PM Update: Falling temps tonight ahead of big snow on Tuesday

* Winter storm warning Tuesday for entire region *

Temperature Map

Temperatures: Latest D.C. area temperature map. See interactive map on our Weather Wall.

Today might not have felt too much like the lead-up to a snowstorm given high temperatures ranging from the low-to-upper 50s across the area. A strong cold front located to our north and northwest will move into and through the area overnight though, setting the stage for a significant snowstorm tomorrow. The morning commute should be less ugly than the one home, but it’s going to be a rough weather day for anyone other than snow lovers on Tuesday.

Note: We will do a special live blogging of the model runs tonight starting around 9 p.m.

Through Tonight: Clouds increase overnight, but that may not be too noticeable initially depending on where you are. While there’s a way to go back to and below freezing, most in the area should get there sometime in the hours surrounding midnight. We’re mainly in the upper 20s to low 30s for “lows” before snow breaks out and colder air continues to filter in. That snow should be moving in out west in the pre-dawn period.

Tomorrow (Tuesday): Snow is pushing into the area from the west as we get toward 5-7 a.m., sweeping east across the entire region by 10 a.m. With temps near and below freezing to start, snow should accumulate right away (except perhaps for a brief time downtown, and near Potomac, Bay). For most of the heart of the area, the heaviest activity comes in the midday/afternoon to early evening time frame. Periods of heavy snow (up to 1 inch or more an hour) are possible. Snow then winds down as we get through the evening. When it’s said and done, a general 4-7 inches or so is likely. At this point, model simulations would suggest the high end of that range (or even a bit higher).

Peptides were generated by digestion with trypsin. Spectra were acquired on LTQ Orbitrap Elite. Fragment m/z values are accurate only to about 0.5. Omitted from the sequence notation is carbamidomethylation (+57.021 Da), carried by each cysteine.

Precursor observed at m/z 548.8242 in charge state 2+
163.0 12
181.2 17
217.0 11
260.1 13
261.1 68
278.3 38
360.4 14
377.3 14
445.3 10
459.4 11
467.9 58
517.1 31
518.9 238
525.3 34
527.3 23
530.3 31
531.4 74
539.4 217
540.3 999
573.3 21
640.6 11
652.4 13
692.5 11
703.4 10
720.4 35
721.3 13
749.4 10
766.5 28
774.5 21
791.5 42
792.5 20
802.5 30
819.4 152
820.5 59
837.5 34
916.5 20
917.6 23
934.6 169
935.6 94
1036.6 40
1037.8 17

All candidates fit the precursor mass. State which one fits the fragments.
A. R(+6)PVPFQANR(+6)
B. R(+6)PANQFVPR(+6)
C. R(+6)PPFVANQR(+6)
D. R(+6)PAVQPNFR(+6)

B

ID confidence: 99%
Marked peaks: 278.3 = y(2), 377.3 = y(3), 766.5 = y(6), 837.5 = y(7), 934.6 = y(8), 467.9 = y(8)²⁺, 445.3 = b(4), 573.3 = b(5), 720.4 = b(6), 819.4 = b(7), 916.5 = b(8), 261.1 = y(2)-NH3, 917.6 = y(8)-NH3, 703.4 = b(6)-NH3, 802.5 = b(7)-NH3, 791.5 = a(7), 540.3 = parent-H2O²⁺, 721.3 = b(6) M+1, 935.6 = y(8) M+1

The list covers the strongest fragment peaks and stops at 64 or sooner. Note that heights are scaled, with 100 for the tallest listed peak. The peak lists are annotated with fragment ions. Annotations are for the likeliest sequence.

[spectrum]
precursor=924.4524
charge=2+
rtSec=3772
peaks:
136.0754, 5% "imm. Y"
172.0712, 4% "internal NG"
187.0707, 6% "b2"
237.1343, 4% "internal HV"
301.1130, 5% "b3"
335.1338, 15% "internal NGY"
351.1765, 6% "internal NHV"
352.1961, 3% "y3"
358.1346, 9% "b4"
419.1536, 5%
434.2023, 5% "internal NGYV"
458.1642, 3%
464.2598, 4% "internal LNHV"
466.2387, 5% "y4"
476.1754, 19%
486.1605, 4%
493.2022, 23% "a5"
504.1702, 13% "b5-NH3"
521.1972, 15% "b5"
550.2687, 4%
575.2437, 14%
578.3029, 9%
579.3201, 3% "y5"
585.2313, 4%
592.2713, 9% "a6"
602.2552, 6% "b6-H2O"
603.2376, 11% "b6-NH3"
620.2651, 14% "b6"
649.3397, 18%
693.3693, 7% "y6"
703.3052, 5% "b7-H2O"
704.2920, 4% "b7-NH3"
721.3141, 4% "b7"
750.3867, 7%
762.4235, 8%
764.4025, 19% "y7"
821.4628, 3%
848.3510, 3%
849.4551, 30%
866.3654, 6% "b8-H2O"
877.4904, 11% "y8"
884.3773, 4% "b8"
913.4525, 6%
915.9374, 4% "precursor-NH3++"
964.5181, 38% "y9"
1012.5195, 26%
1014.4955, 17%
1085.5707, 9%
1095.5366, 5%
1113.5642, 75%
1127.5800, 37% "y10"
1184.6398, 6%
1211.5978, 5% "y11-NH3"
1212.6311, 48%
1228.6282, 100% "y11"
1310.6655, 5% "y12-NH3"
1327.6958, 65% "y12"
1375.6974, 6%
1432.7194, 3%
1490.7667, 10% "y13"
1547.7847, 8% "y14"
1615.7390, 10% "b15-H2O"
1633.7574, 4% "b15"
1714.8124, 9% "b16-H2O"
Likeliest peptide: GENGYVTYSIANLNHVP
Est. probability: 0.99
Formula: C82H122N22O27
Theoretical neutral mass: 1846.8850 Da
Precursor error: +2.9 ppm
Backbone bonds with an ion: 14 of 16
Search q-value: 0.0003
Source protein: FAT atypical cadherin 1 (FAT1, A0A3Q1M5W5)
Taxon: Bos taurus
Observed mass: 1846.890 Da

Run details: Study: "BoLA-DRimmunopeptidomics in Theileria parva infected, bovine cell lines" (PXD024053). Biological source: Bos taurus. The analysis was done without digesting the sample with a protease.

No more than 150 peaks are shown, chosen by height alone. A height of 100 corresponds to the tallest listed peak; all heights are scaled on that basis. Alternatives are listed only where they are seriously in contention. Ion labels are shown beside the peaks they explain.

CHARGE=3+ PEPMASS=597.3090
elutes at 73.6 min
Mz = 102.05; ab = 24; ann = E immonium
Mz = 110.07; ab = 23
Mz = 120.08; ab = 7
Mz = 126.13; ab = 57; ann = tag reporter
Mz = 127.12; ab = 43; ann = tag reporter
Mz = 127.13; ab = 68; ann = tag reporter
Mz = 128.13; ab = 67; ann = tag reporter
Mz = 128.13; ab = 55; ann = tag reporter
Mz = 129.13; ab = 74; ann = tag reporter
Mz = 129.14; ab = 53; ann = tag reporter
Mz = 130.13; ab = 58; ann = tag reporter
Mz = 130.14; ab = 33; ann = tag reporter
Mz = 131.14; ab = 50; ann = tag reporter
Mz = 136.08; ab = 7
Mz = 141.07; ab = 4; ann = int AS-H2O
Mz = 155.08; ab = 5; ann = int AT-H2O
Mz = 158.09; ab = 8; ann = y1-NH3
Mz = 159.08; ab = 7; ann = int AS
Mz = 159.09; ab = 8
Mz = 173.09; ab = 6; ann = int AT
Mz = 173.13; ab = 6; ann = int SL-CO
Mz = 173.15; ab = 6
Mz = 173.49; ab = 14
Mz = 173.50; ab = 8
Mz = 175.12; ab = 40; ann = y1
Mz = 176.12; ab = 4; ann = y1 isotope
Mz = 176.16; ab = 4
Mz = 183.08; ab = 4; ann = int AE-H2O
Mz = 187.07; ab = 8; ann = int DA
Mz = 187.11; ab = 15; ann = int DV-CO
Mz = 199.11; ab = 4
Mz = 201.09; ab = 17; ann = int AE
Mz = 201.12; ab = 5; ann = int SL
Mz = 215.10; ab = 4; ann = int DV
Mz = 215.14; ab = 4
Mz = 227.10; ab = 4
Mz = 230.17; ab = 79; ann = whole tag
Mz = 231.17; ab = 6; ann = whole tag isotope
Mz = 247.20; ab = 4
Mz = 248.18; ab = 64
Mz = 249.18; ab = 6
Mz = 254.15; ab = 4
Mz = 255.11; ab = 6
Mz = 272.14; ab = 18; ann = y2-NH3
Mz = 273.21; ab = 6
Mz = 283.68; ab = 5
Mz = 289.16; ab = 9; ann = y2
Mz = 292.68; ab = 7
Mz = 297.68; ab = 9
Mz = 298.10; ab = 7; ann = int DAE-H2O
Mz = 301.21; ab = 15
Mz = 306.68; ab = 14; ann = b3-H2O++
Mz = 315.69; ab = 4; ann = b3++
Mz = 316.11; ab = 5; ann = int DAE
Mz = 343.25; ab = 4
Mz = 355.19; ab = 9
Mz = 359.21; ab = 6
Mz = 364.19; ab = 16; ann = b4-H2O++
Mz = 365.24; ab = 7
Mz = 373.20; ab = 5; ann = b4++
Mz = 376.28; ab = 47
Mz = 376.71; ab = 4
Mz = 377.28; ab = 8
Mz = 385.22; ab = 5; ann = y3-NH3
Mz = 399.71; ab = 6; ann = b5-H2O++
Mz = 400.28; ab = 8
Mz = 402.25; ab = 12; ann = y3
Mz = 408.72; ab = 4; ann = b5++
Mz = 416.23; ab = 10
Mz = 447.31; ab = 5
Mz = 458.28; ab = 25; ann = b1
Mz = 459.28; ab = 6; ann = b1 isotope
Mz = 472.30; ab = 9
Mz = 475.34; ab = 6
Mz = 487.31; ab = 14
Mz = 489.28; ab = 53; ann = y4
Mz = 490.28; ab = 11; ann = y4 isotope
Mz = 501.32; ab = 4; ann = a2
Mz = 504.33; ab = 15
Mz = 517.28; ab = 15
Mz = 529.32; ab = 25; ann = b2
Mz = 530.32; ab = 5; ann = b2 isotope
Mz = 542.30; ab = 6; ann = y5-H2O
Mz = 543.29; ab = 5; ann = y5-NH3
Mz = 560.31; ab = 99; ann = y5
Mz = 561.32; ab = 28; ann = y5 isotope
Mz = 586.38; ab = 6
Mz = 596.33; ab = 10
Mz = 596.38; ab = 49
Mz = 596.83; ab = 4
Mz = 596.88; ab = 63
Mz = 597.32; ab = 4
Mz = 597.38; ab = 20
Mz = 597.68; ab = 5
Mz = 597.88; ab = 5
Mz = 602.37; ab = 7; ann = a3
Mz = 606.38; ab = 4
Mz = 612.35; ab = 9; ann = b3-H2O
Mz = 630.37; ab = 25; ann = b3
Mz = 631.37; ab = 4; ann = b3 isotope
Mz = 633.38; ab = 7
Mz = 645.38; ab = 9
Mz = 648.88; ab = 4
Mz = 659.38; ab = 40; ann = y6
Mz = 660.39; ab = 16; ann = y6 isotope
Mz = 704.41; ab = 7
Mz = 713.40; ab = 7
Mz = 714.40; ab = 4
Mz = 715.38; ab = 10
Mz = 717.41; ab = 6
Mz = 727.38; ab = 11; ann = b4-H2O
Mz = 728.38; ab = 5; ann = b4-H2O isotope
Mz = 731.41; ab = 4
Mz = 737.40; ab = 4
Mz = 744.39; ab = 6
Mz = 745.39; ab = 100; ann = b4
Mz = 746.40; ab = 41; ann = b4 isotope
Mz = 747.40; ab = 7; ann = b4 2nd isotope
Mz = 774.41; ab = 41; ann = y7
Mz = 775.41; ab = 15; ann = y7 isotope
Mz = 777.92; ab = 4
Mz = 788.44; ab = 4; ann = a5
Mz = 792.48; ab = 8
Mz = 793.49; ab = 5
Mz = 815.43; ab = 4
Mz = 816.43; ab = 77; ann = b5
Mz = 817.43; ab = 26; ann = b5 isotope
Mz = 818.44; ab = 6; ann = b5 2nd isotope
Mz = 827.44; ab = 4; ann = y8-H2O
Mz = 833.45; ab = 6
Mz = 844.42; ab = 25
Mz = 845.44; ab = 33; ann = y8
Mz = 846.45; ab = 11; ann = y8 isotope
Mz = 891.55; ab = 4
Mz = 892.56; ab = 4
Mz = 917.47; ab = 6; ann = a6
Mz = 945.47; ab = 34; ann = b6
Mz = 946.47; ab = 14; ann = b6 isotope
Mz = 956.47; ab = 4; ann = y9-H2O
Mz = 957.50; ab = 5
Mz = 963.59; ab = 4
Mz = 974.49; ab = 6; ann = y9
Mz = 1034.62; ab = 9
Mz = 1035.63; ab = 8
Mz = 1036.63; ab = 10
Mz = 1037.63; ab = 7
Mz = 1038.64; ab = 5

Related: Significant snowstorm Tuesday, with widespread 4″ or greater amounts


Capital Weather Gang snowfall forecast first call, issued 12:45 p.m. Monday.

Temperatures that start out marginal for snow accumulation in the city (morning lows ranging from the upper 20s to near freezing) should drop throughout the day, through the 20s as time passes. By evening, most spots should be in the teens to low 20s or so. Winds are also gusty throughout, increasing to around 20-25 mph sustained in the mid-to-late evening, causing wind chills to be lower and periods of near whiteout visibility possible.

See Jason Samenow’s forecast through the weekend. And if you haven’t already, join us on Facebook and follow us on Twitter . For related traffic news, check out Dr. Gridlock.

SchoolCast:


Entire D.C. region:

2.5 apples: Good chance schools close pre-emptively, even if snow is not falling early in a.m. Do your homework to be safe. An exception might be D.C. schools where this may be closer to a 2 apple event (50/50 chance of closure)

FedCast:


2.5 domes: Good chance of unscheduled leave/telework policy; shut down less likely


Wind speeds in knots from this morning’s GFS model, predicted at 7 p.m. tomorrow. Overall, the windiest is east of the area, but strong winds are likely here as well. (Weatherbell.com)

Winds and blowing snow: With both the Arctic air rapidly pouring into the region and a developing low offshore, winds are likely to whip much of the day, and especially near  sunset to around midnight. Further to the east along the coastline, some spots may actually get near true blizzard conditions. As we get deeper into the event, snow will become fluffier while winds pick up. Even in places that “only” see sustained winds reach the 20-25 mph zone, with gusts near and past 40 mph, blowing and drifting snow could become issues along with reduced visibility. While you’ll want to take it easy driving in the area most of Tuesday, once the sun goes down things could get extra ugly/hazardous for a while, even as snow ends.


(Graphic by National Weather Service)

 

Ian Livingston is a forecaster/photographer and information lead for the Capital Weather Gang. By day, Ian is a defense and national security researcher at a D.C. think tank.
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Jason Samenow · January 20